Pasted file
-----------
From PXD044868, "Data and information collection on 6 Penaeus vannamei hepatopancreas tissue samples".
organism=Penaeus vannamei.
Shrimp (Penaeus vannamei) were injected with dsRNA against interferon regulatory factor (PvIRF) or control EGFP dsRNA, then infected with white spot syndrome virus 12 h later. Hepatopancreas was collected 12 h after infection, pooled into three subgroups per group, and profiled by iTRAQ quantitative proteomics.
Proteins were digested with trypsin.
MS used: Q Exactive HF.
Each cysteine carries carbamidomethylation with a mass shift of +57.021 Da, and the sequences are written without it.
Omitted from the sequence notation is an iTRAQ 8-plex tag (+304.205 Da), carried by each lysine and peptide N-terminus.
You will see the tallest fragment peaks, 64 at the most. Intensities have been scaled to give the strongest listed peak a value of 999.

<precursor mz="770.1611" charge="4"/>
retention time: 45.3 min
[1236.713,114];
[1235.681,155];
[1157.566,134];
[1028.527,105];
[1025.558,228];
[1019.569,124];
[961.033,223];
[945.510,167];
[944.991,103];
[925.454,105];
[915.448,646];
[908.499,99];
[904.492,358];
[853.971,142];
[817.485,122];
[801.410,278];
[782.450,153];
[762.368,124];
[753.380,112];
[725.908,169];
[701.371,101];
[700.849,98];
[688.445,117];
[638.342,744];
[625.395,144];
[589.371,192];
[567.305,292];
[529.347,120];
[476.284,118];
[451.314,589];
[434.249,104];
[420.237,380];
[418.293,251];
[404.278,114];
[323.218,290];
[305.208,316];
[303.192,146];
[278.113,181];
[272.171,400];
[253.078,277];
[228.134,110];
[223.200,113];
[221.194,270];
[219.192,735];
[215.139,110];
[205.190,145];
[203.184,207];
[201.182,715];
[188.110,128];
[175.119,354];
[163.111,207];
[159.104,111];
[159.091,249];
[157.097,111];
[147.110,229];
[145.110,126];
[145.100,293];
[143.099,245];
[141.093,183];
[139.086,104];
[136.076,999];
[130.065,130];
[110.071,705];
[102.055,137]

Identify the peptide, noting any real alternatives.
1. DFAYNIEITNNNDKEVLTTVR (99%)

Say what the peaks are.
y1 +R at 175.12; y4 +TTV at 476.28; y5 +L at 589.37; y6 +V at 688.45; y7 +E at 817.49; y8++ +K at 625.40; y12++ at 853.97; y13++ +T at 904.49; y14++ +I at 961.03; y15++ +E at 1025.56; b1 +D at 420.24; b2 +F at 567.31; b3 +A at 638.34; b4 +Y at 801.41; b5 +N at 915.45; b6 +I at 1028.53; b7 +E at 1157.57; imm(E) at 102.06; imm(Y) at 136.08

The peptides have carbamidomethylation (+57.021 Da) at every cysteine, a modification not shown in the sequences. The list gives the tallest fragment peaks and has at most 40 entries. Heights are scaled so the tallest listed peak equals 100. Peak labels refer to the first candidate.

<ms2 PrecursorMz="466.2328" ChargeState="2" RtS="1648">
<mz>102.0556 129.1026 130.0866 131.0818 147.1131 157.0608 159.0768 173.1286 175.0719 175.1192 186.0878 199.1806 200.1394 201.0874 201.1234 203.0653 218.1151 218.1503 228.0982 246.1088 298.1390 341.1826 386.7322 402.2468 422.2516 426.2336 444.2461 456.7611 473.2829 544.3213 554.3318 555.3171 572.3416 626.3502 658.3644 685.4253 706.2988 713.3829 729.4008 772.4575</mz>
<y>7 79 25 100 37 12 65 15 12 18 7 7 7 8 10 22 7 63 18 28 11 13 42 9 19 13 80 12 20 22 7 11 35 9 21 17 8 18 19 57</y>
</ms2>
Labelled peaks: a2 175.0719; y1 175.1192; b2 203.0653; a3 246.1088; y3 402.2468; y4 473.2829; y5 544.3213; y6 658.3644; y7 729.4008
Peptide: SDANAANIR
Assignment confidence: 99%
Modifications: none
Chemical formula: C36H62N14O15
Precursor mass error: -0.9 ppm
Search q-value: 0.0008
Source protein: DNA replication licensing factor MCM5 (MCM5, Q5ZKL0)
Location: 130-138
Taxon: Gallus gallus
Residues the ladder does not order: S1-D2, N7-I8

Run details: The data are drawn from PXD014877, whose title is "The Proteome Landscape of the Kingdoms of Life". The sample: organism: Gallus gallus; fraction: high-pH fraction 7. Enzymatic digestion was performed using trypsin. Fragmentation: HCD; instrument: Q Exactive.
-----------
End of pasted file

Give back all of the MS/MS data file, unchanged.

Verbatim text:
From PXD044868, "Data and information collection on 6 Penaeus vannamei hepatopancreas tissue samples".
organism=Penaeus vannamei.
Shrimp (Penaeus vannamei) were injected with dsRNA against interferon regulatory factor (PvIRF) or control EGFP dsRNA, then infected with white spot syndrome virus 12 h later. Hepatopancreas was collected 12 h after infection, pooled into three subgroups per group, and profiled by iTRAQ quantitative proteomics.
Proteins were digested with trypsin.
MS used: Q Exactive HF.
Each cysteine carries carbamidomethylation with a mass shift of +57.021 Da, and the sequences are written without it.
Omitted from the sequence notation is an iTRAQ 8-plex tag (+304.205 Da), carried by each lysine and peptide N-terminus.
You will see the tallest fragment peaks, 64 at the most. Intensities have been scaled to give the strongest listed peak a value of 999.

<precursor mz="770.1611" charge="4"/>
retention time: 45.3 min
[1236.713,114];
[1235.681,155];
[1157.566,134];
[1028.527,105];
[1025.558,228];
[1019.569,124];
[961.033,223];
[945.510,167];
[944.991,103];
[925.454,105];
[915.448,646];
[908.499,99];
[904.492,358];
[853.971,142];
[817.485,122];
[801.410,278];
[782.450,153];
[762.368,124];
[753.380,112];
[725.908,169];
[701.371,101];
[700.849,98];
[688.445,117];
[638.342,744];
[625.395,144];
[589.371,192];
[567.305,292];
[529.347,120];
[476.284,118];
[451.314,589];
[434.249,104];
[420.237,380];
[418.293,251];
[404.278,114];
[323.218,290];
[305.208,316];
[303.192,146];
[278.113,181];
[272.171,400];
[253.078,277];
[228.134,110];
[223.200,113];
[221.194,270];
[219.192,735];
[215.139,110];
[205.190,145];
[203.184,207];
[201.182,715];
[188.110,128];
[175.119,354];
[163.111,207];
[159.104,111];
[159.091,249];
[157.097,111];
[147.110,229];
[145.110,126];
[145.100,293];
[143.099,245];
[141.093,183];
[139.086,104];
[136.076,999];
[130.065,130];
[110.071,705];
[102.055,137]

Identify the peptide, noting any real alternatives.
1. DFAYNIEITNNNDKEVLTTVR (99%)

Say what the peaks are.
y1 +R at 175.12; y4 +TTV at 476.28; y5 +L at 589.37; y6 +V at 688.45; y7 +E at 817.49; y8++ +K at 625.40; y12++ at 853.97; y13++ +T at 904.49; y14++ +I at 961.03; y15++ +E at 1025.56; b1 +D at 420.24; b2 +F at 567.31; b3 +A at 638.34; b4 +Y at 801.41; b5 +N at 915.45; b6 +I at 1028.53; b7 +E at 1157.57; imm(E) at 102.06; imm(Y) at 136.08

The peptides have carbamidomethylation (+57.021 Da) at every cysteine, a modification not shown in the sequences. The list gives the tallest fragment peaks and has at most 40 entries. Heights are scaled so the tallest listed peak equals 100. Peak labels refer to the first candidate.

<ms2 PrecursorMz="466.2328" ChargeState="2" RtS="1648">
<mz>102.0556 129.1026 130.0866 131.0818 147.1131 157.0608 159.0768 173.1286 175.0719 175.1192 186.0878 199.1806 200.1394 201.0874 201.1234 203.0653 218.1151 218.1503 228.0982 246.1088 298.1390 341.1826 386.7322 402.2468 422.2516 426.2336 444.2461 456.7611 473.2829 544.3213 554.3318 555.3171 572.3416 626.3502 658.3644 685.4253 706.2988 713.3829 729.4008 772.4575</mz>
<y>7 79 25 100 37 12 65 15 12 18 7 7 7 8 10 22 7 63 18 28 11 13 42 9 19 13 80 12 20 22 7 11 35 9 21 17 8 18 19 57</y>
</ms2>
Labelled peaks: a2 175.0719; y1 175.1192; b2 203.0653; a3 246.1088; y3 402.2468; y4 473.2829; y5 544.3213; y6 658.3644; y7 729.4008
Peptide: SDANAANIR
Assignment confidence: 99%
Modifications: none
Chemical formula: C36H62N14O15
Precursor mass error: -0.9 ppm
Search q-value: 0.0008
Source protein: DNA replication licensing factor MCM5 (MCM5, Q5ZKL0)
Location: 130-138
Taxon: Gallus gallus
Residues the ladder does not order: S1-D2, N7-I8

Run details: The data are drawn from PXD014877, whose title is "The Proteome Landscape of the Kingdoms of Life". The sample: organism: Gallus gallus; fraction: high-pH fraction 7. Enzymatic digestion was performed using trypsin. Fragmentation: HCD; instrument: Q Exactive.